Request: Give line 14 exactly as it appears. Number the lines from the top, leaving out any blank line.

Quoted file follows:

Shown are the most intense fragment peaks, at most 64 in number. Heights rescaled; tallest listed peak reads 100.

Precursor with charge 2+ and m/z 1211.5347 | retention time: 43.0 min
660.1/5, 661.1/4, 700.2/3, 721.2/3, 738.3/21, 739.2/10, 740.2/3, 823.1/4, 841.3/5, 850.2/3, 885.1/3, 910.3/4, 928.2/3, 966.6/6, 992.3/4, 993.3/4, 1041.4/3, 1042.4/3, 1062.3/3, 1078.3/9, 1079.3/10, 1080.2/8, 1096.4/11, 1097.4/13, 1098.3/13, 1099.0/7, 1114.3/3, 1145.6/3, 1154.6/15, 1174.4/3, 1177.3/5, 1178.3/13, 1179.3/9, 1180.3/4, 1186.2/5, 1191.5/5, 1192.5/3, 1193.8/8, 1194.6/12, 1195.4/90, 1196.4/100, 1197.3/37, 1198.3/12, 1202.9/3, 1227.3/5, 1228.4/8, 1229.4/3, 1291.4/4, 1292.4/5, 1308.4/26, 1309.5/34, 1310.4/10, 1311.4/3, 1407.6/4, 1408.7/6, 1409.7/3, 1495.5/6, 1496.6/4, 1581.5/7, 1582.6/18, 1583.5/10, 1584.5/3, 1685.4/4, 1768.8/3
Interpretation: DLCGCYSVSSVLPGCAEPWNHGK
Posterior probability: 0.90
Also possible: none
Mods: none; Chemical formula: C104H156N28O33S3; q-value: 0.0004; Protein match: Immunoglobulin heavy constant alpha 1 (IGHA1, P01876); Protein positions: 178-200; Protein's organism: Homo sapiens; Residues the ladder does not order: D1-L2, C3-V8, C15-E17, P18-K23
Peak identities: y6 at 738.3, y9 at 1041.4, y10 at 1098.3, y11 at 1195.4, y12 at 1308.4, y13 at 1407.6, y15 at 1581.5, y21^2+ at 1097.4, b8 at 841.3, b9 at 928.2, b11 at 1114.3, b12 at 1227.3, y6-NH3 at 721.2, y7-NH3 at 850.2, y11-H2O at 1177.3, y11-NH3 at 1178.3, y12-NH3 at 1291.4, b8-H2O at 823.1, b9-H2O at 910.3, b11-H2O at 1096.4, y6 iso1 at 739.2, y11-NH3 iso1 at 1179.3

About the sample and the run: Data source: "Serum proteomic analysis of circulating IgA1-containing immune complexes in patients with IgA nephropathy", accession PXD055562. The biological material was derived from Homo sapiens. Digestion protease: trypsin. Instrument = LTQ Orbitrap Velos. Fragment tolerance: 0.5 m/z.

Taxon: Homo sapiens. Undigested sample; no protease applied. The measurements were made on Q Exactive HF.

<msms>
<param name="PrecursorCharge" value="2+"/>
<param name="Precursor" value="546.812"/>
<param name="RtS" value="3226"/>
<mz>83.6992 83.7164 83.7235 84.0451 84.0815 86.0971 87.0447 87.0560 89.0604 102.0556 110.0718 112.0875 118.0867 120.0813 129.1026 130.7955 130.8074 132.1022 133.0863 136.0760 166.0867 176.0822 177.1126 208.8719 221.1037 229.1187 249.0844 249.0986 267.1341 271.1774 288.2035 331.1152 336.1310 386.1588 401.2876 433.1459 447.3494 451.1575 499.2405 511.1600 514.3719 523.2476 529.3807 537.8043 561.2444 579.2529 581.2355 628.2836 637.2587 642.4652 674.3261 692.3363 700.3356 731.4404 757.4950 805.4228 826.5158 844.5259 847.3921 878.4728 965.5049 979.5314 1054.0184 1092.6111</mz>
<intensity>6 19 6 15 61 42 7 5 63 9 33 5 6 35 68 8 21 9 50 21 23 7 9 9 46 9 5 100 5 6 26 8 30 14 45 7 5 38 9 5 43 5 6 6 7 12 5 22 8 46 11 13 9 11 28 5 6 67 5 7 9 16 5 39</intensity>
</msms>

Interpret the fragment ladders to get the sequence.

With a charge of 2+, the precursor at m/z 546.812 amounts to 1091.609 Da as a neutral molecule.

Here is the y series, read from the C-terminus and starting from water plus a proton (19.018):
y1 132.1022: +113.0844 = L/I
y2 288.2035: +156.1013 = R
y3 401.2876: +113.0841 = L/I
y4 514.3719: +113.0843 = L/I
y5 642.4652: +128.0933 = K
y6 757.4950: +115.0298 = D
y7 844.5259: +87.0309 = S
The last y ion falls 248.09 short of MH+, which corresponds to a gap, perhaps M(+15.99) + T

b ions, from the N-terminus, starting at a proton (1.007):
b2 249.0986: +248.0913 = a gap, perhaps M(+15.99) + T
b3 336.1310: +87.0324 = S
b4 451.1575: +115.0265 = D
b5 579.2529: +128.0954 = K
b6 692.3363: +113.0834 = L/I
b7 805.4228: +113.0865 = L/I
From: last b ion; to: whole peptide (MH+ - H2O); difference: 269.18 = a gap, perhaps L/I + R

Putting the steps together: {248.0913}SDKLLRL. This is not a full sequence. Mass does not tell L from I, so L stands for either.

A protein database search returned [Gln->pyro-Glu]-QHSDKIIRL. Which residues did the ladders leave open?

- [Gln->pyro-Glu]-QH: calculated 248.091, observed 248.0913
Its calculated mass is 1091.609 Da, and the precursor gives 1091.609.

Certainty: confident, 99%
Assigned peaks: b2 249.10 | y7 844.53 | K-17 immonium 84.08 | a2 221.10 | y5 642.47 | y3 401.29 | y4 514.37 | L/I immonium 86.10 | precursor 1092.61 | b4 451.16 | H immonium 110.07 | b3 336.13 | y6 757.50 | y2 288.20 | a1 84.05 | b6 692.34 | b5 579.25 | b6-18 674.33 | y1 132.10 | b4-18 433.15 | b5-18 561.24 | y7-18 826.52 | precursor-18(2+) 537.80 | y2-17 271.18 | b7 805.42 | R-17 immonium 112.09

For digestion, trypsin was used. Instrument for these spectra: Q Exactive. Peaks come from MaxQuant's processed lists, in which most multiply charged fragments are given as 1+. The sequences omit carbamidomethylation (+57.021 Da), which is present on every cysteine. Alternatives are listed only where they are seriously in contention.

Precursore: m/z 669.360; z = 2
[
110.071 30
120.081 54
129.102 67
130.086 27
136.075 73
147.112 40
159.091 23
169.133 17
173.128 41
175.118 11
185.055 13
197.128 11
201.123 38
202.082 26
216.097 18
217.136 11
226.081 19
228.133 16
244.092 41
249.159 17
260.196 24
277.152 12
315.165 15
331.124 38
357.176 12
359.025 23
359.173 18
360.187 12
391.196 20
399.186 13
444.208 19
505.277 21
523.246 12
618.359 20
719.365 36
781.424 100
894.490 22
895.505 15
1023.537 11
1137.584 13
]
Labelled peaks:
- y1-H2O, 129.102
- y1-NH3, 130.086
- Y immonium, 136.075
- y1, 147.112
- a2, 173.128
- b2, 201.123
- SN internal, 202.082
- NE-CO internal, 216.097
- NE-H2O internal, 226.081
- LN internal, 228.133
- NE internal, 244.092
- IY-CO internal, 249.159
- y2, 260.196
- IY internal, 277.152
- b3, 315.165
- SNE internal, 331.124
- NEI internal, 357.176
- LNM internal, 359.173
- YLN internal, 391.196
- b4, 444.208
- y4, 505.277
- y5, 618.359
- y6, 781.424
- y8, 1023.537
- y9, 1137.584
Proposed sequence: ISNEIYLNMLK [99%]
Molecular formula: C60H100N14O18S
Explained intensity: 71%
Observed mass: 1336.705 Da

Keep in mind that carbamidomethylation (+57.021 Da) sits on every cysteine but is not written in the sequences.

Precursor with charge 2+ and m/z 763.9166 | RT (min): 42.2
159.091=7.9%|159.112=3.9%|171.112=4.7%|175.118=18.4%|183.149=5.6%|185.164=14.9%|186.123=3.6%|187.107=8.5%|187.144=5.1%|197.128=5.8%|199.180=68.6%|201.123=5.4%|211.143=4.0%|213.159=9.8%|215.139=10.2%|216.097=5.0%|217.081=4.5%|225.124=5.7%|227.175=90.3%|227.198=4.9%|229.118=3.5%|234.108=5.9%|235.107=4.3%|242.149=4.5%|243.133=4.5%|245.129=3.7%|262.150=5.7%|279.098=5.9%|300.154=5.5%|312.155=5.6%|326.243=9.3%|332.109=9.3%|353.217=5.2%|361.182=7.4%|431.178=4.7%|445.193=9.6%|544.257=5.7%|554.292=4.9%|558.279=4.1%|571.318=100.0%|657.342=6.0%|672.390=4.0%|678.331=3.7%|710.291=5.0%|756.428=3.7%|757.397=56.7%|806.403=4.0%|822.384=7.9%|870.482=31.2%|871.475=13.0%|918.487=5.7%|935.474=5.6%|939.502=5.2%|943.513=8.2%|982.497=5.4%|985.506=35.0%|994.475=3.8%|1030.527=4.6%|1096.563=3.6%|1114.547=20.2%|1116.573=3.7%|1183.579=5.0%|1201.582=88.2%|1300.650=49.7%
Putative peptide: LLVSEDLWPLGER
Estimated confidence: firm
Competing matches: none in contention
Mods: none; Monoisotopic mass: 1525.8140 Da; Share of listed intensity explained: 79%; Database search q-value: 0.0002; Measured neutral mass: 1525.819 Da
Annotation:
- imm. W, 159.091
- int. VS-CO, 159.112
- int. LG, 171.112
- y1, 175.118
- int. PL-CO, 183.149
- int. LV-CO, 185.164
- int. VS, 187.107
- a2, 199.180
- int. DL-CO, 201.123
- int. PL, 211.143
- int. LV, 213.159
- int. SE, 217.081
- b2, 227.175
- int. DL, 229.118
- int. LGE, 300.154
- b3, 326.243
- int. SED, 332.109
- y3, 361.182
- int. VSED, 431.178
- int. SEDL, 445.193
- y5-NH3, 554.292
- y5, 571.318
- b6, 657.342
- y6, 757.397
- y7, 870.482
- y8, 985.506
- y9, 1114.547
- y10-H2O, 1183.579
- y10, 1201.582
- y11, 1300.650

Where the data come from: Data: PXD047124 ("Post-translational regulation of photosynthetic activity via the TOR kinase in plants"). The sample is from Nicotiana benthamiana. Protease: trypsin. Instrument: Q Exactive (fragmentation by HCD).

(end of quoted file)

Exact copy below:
<param name="RtS" value="3226"/>